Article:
February 25, 2011
I have regressed 10 years to become a news junkie again. Waiting to hear stories of rescue, waiting for the news of what was Christchurch.
We of course did not feel any shaking on Waiheke, but my small country of four million is shaken. Here, the degrees of separation are not six, but two. We know we will all be effected by the stories, the devastation. It is another reminder that in a moment our lives can change un-expectantly, any time, any where.
There is talk on the news of rebuilding and the ground is not finished shaking. Some people are always ahead of themselves and not in the moment. They forget to pause and think about the present. Or in this case, the present is too unbearable. The thought of rebuilding in this moment is so odd to me and rebuilding on a fault for sentimental reasons is not such a gift to future generations, is it? There were also reported speculation on whether facilities will be able to host Rugby in a few months. Really? Rugby? We might have some survivors still trapped and someone somewhere is worried about Rugby.
Most of the time the values spouted from these reports seldom reflect my own. The buildings, the economy…uttering these word while people are searching for water is unfathomable. I am reminded why the TV found its way into the closet years ago.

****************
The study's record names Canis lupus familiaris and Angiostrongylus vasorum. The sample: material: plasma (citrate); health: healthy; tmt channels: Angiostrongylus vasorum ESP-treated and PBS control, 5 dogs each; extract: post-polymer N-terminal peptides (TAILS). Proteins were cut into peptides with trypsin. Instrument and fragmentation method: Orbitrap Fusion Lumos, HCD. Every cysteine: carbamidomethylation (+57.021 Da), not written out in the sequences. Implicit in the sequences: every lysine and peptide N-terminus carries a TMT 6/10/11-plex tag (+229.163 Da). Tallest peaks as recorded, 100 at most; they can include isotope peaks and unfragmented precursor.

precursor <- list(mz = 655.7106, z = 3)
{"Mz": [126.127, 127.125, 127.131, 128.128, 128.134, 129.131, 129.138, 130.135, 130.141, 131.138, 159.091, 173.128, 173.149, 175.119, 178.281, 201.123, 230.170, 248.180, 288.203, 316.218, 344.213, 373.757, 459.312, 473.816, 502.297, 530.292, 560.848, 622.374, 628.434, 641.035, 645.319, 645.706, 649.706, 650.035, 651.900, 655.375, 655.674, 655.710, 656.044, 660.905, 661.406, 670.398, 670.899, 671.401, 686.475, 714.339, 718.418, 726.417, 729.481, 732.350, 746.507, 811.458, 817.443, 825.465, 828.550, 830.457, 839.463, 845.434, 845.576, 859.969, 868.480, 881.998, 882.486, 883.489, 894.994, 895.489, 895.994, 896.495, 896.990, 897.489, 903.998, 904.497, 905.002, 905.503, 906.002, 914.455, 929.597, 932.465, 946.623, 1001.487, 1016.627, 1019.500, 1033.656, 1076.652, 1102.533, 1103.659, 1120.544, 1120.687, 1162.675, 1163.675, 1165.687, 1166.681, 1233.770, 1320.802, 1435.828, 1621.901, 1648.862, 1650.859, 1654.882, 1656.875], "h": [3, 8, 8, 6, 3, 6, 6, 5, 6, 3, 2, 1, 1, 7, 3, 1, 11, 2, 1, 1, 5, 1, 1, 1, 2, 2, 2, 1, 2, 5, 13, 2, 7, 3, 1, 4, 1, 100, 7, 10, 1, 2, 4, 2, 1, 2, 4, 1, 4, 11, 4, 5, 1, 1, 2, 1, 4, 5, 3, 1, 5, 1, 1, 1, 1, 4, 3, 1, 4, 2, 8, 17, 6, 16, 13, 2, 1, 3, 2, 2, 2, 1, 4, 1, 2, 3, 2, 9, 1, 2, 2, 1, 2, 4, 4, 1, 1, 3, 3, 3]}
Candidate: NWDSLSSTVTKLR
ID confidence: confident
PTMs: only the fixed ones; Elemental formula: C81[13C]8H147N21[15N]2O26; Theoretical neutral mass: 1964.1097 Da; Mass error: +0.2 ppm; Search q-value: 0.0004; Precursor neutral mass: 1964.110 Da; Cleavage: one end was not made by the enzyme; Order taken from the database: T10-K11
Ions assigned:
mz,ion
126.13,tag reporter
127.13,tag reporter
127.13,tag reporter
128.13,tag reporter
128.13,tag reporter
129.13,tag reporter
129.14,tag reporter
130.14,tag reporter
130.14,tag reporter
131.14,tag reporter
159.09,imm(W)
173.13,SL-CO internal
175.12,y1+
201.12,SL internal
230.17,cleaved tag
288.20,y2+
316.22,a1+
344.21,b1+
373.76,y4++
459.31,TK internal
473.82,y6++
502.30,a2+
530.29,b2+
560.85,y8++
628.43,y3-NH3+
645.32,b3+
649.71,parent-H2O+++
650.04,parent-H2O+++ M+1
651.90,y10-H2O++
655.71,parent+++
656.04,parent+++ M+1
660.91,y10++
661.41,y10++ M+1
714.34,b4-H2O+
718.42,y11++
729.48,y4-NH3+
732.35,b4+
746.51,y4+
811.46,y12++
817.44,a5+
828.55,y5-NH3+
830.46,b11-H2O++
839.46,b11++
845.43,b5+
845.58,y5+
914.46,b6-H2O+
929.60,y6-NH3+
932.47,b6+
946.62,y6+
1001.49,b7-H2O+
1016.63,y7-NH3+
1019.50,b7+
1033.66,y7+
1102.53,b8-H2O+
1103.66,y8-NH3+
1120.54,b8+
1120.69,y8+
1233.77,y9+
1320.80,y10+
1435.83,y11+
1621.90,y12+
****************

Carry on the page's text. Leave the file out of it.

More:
But still I watch, waiting for good news. News of rescues and love stories.
I was in the ’89 bay area earthquake. I witnessed a rolling playground toppling toddlers I for which I was caring. Luckily all of the parents did pick up their children, but I sat with them for a few hours wondering.
The earthquake solidified my relationship with my first husband. He slept on my couch while we endured the aftershocks together in my cheap apartment built on stilts. Some say my future children rumbled the earth so they could be created.
Time spent in Sri Lanka after the 2006 tsunami gave me an inside look at life after a huge shake up. Clothes still dripping from tall trees, opportunists at every corner, grief, relief, hope.
Catastrophes can sometimes have unexpected out comes. I keep staring at the tv, hoping to find them, knowing that the unfolding of the biggest stories will not appear in the news. I think it’s time to donate blood and put the tv back in the closet…